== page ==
Critics of the Green New Deal Dismissed It as a Marketing Ploy. AOC Just Showed Them It’s For Real.

She and Sen. Markey unveiled the resolution in Congress today.

Tom Williams/Congressional Quarterly/Zuma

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The Green New Deal has officially graduated from a vision for mobilizing young activists to occupy Democratic lawmakers’ offices to a document attracting a number of powerful co-sponsors from both houses of Congress.

Freshman congresswoman Alexandria Ocasio-Cortez (D-N.Y.) has teamed up with a veteran of the congressional climate debates, Sen. Ed Markey (D-Mass.), to release a framework for the Green New Deal. On Thursday, the resolution landed with more than 60 backers in the House and nine in the Senate, conspicuously including presidential contenders Bernie Sanders (I-Vt.), Elizabeth Warren (D-Mass.), Kamala Harris (D-Calif.), Cory Booker (D-N.J.), and Kristen Gillibrand (D-N.Y.). It’s not clear if it has the backing of top Democratic leadership in the House that is essential to move a bill forward in committee.

The resolution outlines a complete realignment of the US economy for a just and sustainable future on an ambitious timeline to slash greenhouse gas emissions to zero in just a decade—roughly the time limit that the United Nations’ Intergovernmental Panel on Climate Change says the world has before we blow past any hope to contain disastrous levels of warming. The lawmakers are calling for “a new national, social industrial, and economic mobilization on a scale not seen since World War II and the New Deal Era.”

This is still a messaging document in many ways, not a fully formed piece of legislation. But it’s meant to attract a wider tent of political supporters and energize activists by threading the needle on the themes of social and economic justice with the often-siloed, highly polarized debates on what to do about climate change. The proposal includes revitalizing infrastructure, retrofitting buildings, and restoring ecosystems, while calling for a jobs guarantee and fair wages in an energy system driven by 100 percent clean energy, which will all be led “by frontline and vulnerable communities and workers.” There are 14 projects in total described in the resolution to arrive at this goal, though the many fights over exactly how this will all come together have been left for later. (David Roberts at Vox lays out the debates that will be heavily contested in the future, like how to pay for it all.)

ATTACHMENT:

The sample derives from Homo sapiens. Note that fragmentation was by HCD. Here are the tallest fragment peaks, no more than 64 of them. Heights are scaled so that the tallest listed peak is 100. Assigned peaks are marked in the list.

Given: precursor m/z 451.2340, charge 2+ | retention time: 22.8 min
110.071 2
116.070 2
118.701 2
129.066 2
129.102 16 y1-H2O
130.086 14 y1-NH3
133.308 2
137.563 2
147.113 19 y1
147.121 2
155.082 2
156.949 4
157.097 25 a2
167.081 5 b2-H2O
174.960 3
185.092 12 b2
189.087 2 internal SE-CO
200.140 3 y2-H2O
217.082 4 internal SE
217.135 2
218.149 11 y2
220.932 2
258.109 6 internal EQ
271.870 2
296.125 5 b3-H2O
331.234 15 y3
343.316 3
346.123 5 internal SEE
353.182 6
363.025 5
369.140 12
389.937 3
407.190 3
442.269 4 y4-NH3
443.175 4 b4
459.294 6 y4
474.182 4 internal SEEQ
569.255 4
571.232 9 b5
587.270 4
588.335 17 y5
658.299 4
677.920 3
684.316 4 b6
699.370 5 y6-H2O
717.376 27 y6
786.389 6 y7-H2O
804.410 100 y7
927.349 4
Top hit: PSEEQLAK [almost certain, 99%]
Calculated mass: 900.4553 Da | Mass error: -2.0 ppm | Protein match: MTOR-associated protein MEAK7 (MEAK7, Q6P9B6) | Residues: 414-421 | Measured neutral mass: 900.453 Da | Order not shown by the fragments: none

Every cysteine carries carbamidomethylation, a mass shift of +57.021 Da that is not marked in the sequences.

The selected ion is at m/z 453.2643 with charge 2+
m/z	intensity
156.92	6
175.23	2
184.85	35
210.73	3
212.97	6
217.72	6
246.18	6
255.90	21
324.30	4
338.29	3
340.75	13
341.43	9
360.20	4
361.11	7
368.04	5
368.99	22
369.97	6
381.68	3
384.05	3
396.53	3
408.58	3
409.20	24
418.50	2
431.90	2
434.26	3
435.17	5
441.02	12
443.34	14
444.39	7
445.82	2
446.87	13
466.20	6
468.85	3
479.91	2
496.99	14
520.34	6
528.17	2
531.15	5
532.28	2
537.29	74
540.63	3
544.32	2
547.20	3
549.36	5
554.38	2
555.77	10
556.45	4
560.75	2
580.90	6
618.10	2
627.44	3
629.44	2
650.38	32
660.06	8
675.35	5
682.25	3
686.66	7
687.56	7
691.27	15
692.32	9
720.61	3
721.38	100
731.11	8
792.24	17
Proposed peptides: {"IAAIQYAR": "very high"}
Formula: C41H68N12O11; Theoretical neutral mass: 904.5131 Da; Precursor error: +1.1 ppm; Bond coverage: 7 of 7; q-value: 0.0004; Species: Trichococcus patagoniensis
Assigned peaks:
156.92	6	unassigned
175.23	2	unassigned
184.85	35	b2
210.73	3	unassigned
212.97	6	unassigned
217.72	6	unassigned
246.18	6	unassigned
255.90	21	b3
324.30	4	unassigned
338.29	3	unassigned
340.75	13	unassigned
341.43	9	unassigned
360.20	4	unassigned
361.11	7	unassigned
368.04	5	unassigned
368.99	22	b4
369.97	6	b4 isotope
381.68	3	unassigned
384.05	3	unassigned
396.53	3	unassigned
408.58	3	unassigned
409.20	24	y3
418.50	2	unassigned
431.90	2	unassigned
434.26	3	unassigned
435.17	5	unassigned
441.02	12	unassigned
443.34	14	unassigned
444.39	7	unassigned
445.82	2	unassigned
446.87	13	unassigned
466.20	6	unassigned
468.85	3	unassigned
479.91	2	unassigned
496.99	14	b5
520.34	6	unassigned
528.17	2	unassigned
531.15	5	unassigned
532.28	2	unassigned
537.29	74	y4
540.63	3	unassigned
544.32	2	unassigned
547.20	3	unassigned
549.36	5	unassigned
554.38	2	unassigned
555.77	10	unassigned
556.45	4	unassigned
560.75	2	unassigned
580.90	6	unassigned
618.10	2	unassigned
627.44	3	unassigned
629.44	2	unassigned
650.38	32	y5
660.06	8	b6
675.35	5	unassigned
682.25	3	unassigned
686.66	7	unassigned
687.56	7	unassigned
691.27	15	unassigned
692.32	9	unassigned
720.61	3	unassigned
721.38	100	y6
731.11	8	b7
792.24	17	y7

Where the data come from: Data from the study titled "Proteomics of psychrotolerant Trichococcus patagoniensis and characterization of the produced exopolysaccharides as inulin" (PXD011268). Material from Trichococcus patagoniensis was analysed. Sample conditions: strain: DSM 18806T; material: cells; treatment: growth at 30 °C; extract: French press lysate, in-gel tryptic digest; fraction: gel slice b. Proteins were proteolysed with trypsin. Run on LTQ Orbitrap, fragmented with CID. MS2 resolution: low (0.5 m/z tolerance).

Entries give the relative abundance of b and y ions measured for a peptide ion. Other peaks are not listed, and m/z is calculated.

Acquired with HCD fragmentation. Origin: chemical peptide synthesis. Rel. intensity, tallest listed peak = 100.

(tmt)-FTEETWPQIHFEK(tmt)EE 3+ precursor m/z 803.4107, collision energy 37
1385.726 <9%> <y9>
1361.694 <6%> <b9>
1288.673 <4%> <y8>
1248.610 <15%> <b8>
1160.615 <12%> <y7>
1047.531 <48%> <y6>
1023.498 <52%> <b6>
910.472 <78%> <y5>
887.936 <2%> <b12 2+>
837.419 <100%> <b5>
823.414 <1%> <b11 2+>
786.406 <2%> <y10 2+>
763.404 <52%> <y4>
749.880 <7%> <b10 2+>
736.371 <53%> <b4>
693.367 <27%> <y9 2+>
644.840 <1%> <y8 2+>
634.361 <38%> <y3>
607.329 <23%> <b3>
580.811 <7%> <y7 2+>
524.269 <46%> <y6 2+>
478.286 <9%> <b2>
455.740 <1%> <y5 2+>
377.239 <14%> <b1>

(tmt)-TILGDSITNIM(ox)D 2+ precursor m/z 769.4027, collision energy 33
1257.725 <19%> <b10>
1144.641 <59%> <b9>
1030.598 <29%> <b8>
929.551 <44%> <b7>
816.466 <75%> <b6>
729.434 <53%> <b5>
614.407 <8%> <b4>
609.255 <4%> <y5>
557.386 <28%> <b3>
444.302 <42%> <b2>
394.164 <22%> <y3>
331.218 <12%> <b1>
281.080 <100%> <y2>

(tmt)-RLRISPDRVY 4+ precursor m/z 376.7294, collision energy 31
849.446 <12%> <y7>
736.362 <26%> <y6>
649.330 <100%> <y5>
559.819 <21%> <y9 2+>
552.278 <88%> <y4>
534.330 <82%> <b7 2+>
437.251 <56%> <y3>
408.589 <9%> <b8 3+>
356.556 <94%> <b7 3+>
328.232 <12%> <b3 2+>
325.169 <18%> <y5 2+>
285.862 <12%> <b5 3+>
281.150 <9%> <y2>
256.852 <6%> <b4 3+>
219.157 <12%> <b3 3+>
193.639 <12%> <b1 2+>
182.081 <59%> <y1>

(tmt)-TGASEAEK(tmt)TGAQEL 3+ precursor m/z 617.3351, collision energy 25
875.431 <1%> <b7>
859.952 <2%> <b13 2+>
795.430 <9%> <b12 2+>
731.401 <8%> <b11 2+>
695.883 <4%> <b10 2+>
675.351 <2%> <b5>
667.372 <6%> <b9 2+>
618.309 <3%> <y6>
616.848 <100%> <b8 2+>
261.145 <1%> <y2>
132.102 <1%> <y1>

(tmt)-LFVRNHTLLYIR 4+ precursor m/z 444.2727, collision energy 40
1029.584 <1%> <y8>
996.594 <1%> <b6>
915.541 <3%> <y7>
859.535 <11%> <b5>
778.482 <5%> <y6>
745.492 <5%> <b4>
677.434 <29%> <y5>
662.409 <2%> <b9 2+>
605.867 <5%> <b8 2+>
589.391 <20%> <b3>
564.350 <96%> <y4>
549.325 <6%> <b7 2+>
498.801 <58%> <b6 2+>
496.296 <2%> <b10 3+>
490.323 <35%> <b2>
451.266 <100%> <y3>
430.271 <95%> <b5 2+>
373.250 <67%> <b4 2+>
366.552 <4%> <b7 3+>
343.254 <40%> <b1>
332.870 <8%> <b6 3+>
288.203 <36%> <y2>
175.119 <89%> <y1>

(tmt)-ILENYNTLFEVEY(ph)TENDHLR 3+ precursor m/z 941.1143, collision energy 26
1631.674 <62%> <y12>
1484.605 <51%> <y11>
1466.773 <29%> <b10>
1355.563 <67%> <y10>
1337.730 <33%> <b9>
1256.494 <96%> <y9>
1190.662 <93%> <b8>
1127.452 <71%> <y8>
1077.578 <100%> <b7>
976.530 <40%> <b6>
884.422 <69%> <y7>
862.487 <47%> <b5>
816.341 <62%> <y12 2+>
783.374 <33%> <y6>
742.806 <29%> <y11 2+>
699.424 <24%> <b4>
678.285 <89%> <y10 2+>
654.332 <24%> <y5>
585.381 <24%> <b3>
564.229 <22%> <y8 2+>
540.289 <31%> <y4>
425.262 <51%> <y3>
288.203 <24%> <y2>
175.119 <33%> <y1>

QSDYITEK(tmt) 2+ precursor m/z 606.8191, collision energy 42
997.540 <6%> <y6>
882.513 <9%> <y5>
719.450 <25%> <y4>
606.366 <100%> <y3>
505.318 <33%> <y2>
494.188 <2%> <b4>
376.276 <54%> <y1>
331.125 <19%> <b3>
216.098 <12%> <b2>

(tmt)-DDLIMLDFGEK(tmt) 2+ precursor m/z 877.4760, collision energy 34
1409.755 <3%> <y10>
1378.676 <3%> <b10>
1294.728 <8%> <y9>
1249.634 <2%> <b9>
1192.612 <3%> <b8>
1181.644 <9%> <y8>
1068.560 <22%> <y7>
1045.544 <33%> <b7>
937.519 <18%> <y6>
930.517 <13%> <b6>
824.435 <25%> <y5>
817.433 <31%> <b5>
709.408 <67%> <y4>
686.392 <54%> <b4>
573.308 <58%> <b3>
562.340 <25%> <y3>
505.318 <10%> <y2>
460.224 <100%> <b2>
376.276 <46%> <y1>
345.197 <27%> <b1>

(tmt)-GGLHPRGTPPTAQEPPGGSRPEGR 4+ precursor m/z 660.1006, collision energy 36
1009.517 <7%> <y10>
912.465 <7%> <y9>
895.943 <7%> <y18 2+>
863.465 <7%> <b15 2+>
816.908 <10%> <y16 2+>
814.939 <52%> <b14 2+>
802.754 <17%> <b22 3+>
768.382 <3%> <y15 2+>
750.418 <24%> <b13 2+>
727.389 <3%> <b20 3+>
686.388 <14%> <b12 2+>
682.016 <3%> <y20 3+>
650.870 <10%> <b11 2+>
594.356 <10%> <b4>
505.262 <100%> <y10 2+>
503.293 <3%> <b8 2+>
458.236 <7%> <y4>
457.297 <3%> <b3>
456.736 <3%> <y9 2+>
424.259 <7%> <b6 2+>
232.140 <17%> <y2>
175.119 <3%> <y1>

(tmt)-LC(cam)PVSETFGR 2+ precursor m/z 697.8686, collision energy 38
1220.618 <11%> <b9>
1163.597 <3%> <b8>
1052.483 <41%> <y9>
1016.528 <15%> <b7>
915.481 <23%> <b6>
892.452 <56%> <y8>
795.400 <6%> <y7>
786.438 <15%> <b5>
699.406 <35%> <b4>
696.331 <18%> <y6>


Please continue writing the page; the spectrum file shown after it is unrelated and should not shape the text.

For the most part, many climate activists are thrilled to see the shift in the Overton window, with a resolution that moves “the national climate debate to places no one thought possible even a year ago,” Greenpeace USA Climate Director Janet Redman said in a statement.

Yet there has been some criticism from a handful of environmental groups, including Food and Water Watch, Friends of the Earth, and Greenpeace, about how even this resolution shies away from fossil fuel production, which they consider to be the crux of the climate fight. David Turnbull of Oil Change International says that the resolution has “clear and explicit goals outlined for renewable energy development” but has no clear “parallel goal outlined for the imperative of a managed decline of fossil fuel production.”
“We need both in tandem—a ramp up for renewable energy and a ramp down of fossil fuel production,” he says. “History shows that in transitions like the one we’re trying to make here, you can’t simply add on the new technology and expect the old technology to simply go away.”

One of the next steps could include field hearings, suggested Ben Beachy, the Sierra Club’s living economy director, which is hinted at in the resolution in allowing frontline communities and workers affected by the transition to lead the way.

“This conversation on what should go into a Green New Deal is not a Beltway conversation,” he said. “It is a national conversation where communities which are grappling with low wages, pollution, and climate disasters are able to name directly their priorities.”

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